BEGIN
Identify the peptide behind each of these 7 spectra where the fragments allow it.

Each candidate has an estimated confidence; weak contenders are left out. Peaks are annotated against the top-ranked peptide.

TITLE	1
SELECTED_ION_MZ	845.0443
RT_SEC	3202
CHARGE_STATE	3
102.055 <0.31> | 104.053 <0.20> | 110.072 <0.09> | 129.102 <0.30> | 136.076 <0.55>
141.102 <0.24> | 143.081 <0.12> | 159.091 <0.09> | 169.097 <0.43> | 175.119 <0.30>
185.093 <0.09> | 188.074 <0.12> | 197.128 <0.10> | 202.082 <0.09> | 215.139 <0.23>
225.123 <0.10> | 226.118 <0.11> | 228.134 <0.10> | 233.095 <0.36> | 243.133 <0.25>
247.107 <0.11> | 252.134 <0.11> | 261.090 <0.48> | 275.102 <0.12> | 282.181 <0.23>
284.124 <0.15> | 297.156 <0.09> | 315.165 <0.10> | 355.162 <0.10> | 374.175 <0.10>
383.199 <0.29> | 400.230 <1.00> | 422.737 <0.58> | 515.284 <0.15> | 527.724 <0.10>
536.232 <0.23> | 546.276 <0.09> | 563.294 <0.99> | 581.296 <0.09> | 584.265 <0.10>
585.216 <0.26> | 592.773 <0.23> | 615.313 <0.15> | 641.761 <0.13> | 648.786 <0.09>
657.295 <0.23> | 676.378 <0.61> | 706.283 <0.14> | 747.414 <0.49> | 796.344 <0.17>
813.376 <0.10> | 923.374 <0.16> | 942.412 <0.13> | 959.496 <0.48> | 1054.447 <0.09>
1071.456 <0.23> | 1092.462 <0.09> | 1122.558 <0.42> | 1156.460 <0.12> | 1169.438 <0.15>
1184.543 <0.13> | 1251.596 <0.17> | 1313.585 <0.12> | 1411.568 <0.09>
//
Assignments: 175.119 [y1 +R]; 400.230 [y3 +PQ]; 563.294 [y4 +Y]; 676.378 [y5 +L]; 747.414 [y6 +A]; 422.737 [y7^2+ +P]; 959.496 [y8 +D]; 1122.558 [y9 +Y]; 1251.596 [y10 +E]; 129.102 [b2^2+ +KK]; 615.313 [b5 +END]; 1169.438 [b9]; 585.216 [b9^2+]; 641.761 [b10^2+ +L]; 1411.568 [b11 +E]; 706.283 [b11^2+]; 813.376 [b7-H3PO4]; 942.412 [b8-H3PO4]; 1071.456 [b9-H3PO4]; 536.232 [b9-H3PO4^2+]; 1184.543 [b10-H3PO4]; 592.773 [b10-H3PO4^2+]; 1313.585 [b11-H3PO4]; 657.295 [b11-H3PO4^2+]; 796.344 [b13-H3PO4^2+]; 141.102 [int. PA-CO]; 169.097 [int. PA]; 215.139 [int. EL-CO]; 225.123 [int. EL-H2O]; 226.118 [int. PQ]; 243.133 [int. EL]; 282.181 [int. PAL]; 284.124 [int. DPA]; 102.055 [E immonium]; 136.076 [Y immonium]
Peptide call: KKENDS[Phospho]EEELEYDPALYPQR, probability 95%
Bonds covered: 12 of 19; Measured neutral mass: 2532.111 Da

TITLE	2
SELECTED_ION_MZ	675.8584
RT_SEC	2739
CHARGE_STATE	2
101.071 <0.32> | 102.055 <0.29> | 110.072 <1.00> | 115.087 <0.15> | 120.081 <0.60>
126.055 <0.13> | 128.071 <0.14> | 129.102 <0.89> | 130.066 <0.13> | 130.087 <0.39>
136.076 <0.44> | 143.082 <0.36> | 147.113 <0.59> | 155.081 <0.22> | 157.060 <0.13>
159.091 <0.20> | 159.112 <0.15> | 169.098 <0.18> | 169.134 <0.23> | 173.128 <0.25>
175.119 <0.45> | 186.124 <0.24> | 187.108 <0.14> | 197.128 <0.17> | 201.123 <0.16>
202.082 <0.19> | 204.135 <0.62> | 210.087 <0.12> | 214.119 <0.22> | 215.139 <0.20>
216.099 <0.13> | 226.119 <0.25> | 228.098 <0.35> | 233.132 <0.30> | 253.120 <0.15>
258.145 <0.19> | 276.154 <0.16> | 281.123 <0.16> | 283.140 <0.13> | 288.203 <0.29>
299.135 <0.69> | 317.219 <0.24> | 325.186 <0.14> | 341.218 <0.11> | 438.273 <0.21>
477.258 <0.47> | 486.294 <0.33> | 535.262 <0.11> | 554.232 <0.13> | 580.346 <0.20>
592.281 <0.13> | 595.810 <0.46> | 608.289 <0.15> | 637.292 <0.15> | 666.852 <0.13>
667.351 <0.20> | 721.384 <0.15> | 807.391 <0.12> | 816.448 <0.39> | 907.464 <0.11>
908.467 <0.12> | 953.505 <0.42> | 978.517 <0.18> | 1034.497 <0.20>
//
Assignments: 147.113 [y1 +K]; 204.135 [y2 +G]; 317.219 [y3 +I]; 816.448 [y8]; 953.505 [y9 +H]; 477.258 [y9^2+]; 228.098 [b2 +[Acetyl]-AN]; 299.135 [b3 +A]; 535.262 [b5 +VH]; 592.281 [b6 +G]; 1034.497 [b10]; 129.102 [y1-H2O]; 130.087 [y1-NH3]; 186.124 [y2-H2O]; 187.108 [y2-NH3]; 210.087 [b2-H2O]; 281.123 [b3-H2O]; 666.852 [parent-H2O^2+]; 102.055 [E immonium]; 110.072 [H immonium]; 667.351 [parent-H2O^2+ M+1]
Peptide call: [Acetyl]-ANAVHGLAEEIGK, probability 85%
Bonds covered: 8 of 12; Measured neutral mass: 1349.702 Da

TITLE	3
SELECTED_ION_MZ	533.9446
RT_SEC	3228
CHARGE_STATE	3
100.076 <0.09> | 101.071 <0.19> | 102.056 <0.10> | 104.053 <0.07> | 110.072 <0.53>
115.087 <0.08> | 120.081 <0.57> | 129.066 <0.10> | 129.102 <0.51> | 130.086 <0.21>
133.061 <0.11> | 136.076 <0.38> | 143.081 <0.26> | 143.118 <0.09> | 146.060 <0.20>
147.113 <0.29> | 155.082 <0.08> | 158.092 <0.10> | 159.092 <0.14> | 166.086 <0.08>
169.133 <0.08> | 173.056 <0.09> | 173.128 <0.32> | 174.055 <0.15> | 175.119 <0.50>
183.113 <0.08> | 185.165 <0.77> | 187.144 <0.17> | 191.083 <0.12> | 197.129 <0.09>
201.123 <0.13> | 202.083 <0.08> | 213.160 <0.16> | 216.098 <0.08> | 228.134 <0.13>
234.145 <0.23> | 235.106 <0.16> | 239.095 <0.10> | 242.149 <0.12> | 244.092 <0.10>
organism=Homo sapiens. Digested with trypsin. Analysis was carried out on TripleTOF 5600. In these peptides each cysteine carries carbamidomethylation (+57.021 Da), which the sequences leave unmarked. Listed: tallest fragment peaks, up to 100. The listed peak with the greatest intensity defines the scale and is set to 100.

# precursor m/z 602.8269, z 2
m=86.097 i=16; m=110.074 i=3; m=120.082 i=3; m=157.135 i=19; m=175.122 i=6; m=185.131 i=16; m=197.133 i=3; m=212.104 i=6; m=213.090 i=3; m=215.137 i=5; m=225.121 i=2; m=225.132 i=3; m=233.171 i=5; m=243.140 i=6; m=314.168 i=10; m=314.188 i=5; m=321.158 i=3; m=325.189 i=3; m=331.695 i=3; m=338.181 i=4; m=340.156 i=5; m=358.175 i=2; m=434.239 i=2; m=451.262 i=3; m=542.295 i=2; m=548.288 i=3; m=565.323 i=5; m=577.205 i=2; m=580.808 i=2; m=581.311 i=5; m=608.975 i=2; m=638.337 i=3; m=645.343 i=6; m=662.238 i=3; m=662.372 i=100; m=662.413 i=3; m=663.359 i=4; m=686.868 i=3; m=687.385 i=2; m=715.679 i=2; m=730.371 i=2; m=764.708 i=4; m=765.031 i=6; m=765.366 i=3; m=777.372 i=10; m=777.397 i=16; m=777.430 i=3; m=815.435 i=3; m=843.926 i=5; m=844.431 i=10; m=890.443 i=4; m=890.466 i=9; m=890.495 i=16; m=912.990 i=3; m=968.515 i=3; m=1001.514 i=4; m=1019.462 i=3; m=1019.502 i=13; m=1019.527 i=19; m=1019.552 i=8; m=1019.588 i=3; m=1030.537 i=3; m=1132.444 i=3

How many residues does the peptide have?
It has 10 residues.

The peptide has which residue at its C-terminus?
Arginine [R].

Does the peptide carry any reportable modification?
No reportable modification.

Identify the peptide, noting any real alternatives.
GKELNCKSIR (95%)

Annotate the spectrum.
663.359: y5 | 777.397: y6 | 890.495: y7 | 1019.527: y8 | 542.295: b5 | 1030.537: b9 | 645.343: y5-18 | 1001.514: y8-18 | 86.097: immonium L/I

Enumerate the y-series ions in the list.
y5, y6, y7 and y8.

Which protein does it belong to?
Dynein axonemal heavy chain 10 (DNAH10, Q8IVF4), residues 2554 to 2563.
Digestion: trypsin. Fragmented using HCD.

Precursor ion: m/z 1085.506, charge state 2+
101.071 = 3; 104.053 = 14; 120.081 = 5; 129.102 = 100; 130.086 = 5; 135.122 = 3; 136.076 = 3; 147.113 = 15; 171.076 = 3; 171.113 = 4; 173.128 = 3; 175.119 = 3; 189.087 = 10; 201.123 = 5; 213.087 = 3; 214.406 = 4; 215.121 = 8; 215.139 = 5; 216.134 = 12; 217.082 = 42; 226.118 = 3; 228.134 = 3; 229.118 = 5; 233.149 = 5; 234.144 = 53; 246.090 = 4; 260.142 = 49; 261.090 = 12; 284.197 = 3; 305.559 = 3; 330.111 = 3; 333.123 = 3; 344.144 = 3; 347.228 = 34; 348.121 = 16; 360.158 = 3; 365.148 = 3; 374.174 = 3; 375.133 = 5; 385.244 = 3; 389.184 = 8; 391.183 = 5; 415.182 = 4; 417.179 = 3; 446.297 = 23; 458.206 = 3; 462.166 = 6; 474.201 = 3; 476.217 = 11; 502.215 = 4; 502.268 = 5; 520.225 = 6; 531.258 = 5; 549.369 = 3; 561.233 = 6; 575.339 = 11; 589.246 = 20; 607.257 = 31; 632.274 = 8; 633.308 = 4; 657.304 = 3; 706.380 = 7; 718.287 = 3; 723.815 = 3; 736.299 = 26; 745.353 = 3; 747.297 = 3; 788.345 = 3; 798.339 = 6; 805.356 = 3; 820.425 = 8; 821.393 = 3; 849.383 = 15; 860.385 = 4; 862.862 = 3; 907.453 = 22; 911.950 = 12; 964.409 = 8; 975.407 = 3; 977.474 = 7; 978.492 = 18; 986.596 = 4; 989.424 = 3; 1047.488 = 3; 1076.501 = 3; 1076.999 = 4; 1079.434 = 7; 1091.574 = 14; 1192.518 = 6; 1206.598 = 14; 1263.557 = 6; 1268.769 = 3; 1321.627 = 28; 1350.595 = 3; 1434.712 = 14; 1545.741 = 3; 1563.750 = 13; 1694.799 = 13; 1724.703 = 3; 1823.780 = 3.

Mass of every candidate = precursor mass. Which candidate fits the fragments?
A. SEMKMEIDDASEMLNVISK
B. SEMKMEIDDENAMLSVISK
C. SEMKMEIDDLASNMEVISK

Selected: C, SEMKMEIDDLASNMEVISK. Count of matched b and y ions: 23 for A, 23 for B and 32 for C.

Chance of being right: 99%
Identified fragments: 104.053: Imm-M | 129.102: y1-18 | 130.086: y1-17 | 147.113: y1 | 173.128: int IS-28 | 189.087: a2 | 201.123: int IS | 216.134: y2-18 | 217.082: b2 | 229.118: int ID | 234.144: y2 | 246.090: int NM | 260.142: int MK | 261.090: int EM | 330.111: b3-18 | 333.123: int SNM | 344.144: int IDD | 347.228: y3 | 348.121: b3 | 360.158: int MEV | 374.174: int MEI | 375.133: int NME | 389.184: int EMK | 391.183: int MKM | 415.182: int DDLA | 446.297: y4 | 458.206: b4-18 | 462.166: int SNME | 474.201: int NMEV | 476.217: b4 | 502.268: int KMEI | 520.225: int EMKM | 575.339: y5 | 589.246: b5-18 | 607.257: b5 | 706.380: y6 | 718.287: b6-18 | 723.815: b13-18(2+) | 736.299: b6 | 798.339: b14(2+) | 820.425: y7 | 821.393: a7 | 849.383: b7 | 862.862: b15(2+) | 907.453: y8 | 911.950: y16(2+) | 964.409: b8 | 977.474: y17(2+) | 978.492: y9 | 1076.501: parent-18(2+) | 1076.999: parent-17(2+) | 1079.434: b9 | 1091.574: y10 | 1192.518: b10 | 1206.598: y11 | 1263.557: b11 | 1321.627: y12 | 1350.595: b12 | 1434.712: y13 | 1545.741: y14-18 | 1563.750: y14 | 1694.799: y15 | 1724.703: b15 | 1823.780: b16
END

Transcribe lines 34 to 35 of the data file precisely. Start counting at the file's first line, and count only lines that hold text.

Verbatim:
216.099 <0.13> | 226.119 <0.25> | 228.098 <0.35> | 233.132 <0.30> | 253.120 <0.15>
258.145 <0.19> | 276.154 <0.16> | 281.123 <0.16> | 283.140 <0.13> | 288.203 <0.29>